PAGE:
Hey Kel, can I help you?

Philly sales clerks are—believe it or not—TOO friendly

I’ve noticed a new trend recently while indulging in some retail therapy, and I fear it’s catching on. This has been going on for a while, but it happened twice in one hour recently and it’s just irritating. I’m speaking of overly familiar retail sales clerks that ask for your first name. I can’t be alone in my disdain for this strange practice.

First of all, it’s obvious that this is a management directive. I doubt very much that the sales people really give a damn what my first name is. Well, management: It feels intrusive to have to surrender your identity just to shop. Anthropologie has a policy, I gather, of asking for customers’ first names before they can try on merchandise. They even write your name on the fitting room door’s nameplate, so all your fitting room neighbors know who you are, and any staff member wandering by can speak to you through the door as though they’ve always known you.

Some other stores, like Coach, have a different tactic; they look at your credit card when you’re paying and then take the liberty of calling you by name. My waitress at a chain restaurant recently used this same approach when I paid for lunch, calling me by my first name when returning the slip to sign. These methods feel like an invasion of privacy and make me inwardly recoil a little. When pointedly asked, I find myself begrudgingly giving my name because I can’t think of a polite way out of it. I don’t want to cause an incident or make the clerk feel bad, but I don’t know these people and I don’t necessarily want to be on a first-name basis with them just for buying, say, an umbrella or pizza. It all feels a bit too personal. I’m a grown-up. Being implored to disclose my first name by a stranger makes me feel like a 20-year-old Hooters waitress.

There should be some natural distance between customers and sales clerks unless you’ve built up a relationship, of course. If I’m a regular shopper and they know me in a particular store, then of course it’s nice to have them greet me as such and likewise. I’m very chatty with the regular staff at stores I frequent. I’m happy to receive familiar greetings by people I’m actually familiar with. It feels normal when you’ve gotten to know each other over time. Trying to expedite this process feels unnatural. Forced. I’ve considered coming up with a made-up name just for this purpose, like Hildegarde or Etheldrada. Maybe something totally unpronounceable comprised of all consonants—a handle to echo how stupid I find the whole practice.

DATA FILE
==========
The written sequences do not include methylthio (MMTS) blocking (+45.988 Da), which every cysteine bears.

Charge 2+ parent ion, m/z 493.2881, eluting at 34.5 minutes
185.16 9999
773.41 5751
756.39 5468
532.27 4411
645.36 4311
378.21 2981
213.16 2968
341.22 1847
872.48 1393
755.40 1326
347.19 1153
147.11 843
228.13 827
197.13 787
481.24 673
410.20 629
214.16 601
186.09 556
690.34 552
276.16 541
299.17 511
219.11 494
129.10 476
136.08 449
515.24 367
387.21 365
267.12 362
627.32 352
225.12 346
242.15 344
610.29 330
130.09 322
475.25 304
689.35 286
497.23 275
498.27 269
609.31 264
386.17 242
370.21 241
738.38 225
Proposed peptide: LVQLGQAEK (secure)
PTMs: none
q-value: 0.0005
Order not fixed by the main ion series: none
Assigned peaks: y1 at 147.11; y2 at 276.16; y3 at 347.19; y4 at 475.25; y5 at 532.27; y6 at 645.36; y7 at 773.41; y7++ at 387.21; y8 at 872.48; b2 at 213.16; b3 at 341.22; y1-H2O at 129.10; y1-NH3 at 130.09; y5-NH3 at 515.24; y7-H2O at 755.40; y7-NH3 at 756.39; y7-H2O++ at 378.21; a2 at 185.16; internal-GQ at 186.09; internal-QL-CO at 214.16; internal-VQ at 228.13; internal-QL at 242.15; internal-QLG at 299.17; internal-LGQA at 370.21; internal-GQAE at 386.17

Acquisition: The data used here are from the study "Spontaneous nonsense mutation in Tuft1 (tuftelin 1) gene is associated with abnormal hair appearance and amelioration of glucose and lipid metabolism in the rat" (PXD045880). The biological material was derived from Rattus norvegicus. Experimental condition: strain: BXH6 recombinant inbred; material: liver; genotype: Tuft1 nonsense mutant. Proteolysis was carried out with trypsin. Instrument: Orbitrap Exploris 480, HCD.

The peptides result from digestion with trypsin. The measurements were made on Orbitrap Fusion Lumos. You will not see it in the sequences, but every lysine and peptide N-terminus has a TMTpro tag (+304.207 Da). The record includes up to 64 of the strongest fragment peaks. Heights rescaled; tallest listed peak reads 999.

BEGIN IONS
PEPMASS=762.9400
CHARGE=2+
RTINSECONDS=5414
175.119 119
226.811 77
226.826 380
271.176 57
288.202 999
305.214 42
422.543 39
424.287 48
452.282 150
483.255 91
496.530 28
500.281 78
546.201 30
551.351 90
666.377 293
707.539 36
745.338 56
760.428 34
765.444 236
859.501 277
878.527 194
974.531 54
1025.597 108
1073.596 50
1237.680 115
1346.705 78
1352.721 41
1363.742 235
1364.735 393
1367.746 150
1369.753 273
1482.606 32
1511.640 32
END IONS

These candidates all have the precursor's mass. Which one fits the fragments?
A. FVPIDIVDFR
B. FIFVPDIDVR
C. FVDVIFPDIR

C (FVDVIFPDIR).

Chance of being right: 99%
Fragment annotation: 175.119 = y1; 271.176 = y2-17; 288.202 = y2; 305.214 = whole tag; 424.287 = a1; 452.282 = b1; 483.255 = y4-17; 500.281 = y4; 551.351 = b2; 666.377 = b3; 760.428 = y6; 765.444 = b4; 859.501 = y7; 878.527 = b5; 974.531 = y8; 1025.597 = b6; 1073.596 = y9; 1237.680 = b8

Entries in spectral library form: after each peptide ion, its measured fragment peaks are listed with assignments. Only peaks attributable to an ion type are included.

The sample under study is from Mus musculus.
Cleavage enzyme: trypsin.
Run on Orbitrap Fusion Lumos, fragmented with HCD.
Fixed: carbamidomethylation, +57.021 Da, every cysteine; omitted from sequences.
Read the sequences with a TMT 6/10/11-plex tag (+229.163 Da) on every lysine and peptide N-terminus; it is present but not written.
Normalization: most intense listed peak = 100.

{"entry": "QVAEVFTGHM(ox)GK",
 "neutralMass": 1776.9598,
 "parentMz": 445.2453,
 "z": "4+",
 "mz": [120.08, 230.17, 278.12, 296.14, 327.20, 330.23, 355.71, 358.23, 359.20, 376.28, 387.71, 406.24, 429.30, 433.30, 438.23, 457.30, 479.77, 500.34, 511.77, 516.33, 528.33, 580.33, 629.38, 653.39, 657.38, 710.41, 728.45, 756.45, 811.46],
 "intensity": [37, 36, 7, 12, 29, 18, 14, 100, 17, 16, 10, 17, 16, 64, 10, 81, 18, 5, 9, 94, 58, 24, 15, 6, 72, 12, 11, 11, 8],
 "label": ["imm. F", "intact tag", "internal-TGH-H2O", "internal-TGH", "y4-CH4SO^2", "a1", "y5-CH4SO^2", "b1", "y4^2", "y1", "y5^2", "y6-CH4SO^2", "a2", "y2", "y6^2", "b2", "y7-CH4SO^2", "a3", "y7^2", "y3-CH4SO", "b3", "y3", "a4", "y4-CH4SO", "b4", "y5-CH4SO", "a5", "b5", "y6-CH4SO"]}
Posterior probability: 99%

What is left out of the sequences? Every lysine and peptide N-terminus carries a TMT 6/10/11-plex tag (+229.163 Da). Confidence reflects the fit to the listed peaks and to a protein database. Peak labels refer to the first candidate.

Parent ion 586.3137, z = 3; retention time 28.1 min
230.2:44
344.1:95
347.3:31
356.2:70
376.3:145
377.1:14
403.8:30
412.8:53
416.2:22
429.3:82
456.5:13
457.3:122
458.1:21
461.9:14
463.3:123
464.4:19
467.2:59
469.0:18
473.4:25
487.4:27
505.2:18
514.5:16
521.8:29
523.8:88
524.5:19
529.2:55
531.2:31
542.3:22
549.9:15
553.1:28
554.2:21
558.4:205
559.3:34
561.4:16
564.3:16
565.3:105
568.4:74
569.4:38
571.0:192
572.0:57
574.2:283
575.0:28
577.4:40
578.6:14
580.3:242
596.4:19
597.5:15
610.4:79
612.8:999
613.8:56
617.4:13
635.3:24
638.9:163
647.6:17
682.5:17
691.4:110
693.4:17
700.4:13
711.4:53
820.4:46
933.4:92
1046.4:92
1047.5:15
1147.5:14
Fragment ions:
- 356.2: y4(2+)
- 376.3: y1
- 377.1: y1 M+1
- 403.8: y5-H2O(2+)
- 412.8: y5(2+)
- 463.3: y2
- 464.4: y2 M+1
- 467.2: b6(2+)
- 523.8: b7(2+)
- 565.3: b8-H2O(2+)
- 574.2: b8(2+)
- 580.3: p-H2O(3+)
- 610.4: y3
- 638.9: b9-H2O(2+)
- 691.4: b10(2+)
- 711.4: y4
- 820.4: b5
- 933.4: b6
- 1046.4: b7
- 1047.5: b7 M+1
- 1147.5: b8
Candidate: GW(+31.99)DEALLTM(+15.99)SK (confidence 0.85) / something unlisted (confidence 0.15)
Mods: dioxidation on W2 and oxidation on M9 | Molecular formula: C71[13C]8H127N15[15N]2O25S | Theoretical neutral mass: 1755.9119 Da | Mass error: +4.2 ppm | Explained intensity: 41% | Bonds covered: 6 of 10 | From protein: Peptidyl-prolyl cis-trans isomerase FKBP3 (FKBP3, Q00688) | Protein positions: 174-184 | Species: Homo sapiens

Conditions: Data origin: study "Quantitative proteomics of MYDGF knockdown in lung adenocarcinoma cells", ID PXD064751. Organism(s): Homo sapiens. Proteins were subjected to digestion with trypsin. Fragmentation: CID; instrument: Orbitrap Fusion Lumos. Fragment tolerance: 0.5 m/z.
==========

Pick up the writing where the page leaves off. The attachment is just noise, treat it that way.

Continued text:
I think it’s emphasizing informality that seems to be the root of the problem. Although I don’t generally feel the need to be called Mrs. Rowell, this silliness makes me want to rebel and request to be addressed formally. For the first time ever, I’ve realized I don’t mind “ma’am”! (I know I may be on my own with that one.) At Genuardi’s, the cashiers look at your receipt and then call you by your surname: “Thank you for shopping with us, Mrs. Rowell.” If we’re going to do the name thing, I have to admit I do kind of enjoy that method. It sounds professional, a bit old-fashioned and respectful. And it doesn’t sound like they’re pretending I’m their age and they want to be my new best friend.

I appeal to the management of these businesses: Can you please discontinue the practice of making your employees approach customers in this strange, uncomfortable and somewhat invasive fashion? Mature customers do not necessarily want your 22-year-old fitting room attendant calling them by their first names. Witness Protection Program participants definitely don’t. Personally, I’m much more likely to return happily without the hat, sunglasses and pseudonym … if I can just be another unidentified shopper.